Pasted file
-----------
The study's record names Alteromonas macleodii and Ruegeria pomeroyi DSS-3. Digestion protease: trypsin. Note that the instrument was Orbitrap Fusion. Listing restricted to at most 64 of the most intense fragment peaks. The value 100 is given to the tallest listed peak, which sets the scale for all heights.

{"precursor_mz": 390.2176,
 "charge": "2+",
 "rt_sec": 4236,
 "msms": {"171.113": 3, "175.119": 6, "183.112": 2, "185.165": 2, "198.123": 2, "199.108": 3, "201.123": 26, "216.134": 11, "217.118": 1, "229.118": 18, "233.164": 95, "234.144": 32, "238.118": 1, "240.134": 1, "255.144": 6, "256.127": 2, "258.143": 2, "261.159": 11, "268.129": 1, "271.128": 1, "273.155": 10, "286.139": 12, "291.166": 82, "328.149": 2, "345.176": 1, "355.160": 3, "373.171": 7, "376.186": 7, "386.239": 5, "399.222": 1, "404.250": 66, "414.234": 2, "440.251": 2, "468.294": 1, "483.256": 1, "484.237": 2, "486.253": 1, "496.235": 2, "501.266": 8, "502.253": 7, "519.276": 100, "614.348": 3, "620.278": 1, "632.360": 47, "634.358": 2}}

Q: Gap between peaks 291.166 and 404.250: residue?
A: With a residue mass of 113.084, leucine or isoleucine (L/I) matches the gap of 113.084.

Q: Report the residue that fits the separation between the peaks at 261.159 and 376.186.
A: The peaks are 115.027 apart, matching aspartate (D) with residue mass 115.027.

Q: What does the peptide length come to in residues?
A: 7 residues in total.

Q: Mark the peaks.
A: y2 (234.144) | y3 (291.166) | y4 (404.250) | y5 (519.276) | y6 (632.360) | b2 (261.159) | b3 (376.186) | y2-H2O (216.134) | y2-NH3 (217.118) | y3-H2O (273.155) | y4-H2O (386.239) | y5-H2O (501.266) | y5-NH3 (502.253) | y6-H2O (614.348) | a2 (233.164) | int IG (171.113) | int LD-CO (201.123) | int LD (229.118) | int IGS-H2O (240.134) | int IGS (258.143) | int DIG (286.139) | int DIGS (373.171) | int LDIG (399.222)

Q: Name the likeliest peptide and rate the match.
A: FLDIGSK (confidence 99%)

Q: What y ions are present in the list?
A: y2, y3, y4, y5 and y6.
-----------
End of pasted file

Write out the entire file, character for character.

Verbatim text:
The study's record names Alteromonas macleodii and Ruegeria pomeroyi DSS-3. Digestion protease: trypsin. Note that the instrument was Orbitrap Fusion. Listing restricted to at most 64 of the most intense fragment peaks. The value 100 is given to the tallest listed peak, which sets the scale for all heights.

{"precursor_mz": 390.2176,
 "charge": "2+",
 "rt_sec": 4236,
 "msms": {"171.113": 3, "175.119": 6, "183.112": 2, "185.165": 2, "198.123": 2, "199.108": 3, "201.123": 26, "216.134": 11, "217.118": 1, "229.118": 18, "233.164": 95, "234.144": 32, "238.118": 1, "240.134": 1, "255.144": 6, "256.127": 2, "258.143": 2, "261.159": 11, "268.129": 1, "271.128": 1, "273.155": 10, "286.139": 12, "291.166": 82, "328.149": 2, "345.176": 1, "355.160": 3, "373.171": 7, "376.186": 7, "386.239": 5, "399.222": 1, "404.250": 66, "414.234": 2, "440.251": 2, "468.294": 1, "483.256": 1, "484.237": 2, "486.253": 1, "496.235": 2, "501.266": 8, "502.253": 7, "519.276": 100, "614.348": 3, "620.278": 1, "632.360": 47, "634.358": 2}}

Q: Gap between peaks 291.166 and 404.250: residue?
A: With a residue mass of 113.084, leucine or isoleucine (L/I) matches the gap of 113.084.

Q: Report the residue that fits the separation between the peaks at 261.159 and 376.186.
A: The peaks are 115.027 apart, matching aspartate (D) with residue mass 115.027.

Q: What does the peptide length come to in residues?
A: 7 residues in total.

Q: Mark the peaks.
A: y2 (234.144) | y3 (291.166) | y4 (404.250) | y5 (519.276) | y6 (632.360) | b2 (261.159) | b3 (376.186) | y2-H2O (216.134) | y2-NH3 (217.118) | y3-H2O (273.155) | y4-H2O (386.239) | y5-H2O (501.266) | y5-NH3 (502.253) | y6-H2O (614.348) | a2 (233.164) | int IG (171.113) | int LD-CO (201.123) | int LD (229.118) | int IGS-H2O (240.134) | int IGS (258.143) | int DIG (286.139) | int DIGS (373.171) | int LDIG (399.222)

Q: Name the likeliest peptide and rate the match.
A: FLDIGSK (confidence 99%)

Q: What y ions are present in the list?
A: y2, y3, y4, y5 and y6.